Looking back on her time at Syracuse University, author Koran Zailckas has many regrets. She encouraged Western Illinois University students Monday to enjoy their time in college and not to let alcohol keep them from taking advantage of all the school's offerings.
Looking back on her time at Syracuse University, author Koran Zailckas has many regrets.
She encouraged Western Illinois University students Monday to enjoy their time in college and not to let alcohol keep them from taking advantage of all the school's offerings.
Incoming freshmen at WIU were required to read Zailckas' book "Smashed" as part of their "First Year Experience." Several hundred of those students packed in to hear Zailckas speak Monday night about her battle with alcohol and the road that led her to finish her first book in 2004.
"My experiences are not all that extraordinary in this day and age," she said.
The idea to write the book was spurred by Zailckas' love of writing. She also said she was inspinred by others who have written memoirs.
Zailckas said she had been living in New York but currently leads a "nomadic" life.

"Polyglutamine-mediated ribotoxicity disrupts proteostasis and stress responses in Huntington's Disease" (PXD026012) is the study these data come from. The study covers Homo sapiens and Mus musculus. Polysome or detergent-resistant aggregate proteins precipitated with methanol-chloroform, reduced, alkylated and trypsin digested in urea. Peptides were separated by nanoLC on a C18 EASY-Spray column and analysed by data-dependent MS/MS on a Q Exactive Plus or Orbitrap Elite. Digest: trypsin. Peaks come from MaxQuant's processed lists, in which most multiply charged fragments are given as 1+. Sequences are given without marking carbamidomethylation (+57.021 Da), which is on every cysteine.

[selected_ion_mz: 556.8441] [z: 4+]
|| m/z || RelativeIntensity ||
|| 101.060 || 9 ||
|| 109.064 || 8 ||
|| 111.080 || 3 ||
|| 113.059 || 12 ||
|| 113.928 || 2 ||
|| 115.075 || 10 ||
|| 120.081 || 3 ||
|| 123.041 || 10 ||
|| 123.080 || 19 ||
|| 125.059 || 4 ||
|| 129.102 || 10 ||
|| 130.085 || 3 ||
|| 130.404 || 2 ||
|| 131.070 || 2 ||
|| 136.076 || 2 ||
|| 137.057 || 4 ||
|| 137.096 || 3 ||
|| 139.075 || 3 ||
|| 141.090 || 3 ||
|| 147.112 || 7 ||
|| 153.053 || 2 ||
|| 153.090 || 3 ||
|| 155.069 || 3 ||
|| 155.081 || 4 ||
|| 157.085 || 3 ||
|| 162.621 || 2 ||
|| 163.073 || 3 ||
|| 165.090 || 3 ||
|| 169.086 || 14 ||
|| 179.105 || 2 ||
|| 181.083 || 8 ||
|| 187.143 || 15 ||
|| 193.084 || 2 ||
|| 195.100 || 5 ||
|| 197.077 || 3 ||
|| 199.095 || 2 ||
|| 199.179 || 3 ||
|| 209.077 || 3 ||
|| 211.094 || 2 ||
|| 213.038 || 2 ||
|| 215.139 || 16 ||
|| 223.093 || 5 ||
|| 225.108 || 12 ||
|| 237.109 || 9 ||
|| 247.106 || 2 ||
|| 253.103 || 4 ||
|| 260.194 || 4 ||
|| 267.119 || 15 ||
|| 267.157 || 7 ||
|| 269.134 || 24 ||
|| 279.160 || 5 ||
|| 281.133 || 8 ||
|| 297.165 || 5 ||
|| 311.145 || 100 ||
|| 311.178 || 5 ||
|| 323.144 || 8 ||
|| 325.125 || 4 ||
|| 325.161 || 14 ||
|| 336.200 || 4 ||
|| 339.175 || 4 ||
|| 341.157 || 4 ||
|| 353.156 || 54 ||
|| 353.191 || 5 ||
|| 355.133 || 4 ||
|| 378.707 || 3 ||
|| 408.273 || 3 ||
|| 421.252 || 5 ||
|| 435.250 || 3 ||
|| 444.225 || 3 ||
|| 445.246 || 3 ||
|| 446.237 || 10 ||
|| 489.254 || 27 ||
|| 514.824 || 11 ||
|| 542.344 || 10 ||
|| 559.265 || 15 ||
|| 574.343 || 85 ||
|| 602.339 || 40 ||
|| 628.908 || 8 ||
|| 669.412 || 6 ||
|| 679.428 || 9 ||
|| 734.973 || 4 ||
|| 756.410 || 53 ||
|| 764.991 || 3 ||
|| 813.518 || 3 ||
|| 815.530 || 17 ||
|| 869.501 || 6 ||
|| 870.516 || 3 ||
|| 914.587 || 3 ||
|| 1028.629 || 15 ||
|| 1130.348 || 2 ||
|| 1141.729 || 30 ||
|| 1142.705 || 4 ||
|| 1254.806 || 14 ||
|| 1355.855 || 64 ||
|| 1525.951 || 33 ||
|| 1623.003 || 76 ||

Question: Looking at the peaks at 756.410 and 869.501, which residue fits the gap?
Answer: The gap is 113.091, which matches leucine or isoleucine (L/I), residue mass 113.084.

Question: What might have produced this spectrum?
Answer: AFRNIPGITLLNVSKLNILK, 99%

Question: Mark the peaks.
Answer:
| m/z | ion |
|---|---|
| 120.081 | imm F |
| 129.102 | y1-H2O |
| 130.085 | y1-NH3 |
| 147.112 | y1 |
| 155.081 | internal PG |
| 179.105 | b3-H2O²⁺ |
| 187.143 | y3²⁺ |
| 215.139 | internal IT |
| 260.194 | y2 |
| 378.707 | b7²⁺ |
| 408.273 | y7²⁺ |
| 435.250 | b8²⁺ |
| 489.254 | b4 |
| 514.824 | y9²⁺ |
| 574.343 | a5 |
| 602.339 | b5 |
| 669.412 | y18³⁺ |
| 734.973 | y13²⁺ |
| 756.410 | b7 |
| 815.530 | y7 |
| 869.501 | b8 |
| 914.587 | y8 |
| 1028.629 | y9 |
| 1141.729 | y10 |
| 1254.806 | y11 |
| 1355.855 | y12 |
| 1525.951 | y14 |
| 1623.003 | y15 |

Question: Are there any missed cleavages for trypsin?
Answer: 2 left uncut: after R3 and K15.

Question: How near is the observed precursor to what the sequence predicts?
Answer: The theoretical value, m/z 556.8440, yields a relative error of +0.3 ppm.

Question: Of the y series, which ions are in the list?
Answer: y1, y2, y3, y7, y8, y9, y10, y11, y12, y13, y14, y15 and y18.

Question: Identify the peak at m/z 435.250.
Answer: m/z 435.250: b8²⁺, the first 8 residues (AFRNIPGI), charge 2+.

"Smashed" was born when Zailckas decided to write about the memory of having her stomach pumped when she was 16.
"From there I realized I could turn it into a whole book," she said.
On Monday night Zailckas read stories of excessive drinking from her college days.
Zailckas was this year's first speaker as part of the this year's health and wellness theme at WIU.
Zailckas said she was excited to find out this spring that WIU students would be reading her work. She said she's spoken to several college groups about the book, but this is the largest group to read it at once.
Zailckas said the real impact of her talks is typically felt several weeks later, when she receives computer correspondence from students.
"Those tend to be more personal," she said. "It means so much when people still think about it a few weeks down the road."
WIU freshman Nicole Blessman, 18, of Canton said Monday's presentation was the first discussion of the book since students were required to read it.
"I liked it, it was interesting," she said. "There were a lot of things in it girls could relate to."
Blessman said that while she's never gone through anything similar to Zailckas' story, she thought it was important for freshmen to read about the impact alcohol could have on their lives.
Jodi Pospeschil can be reached at (309) 686-3041 or firstname.lastname@example.org.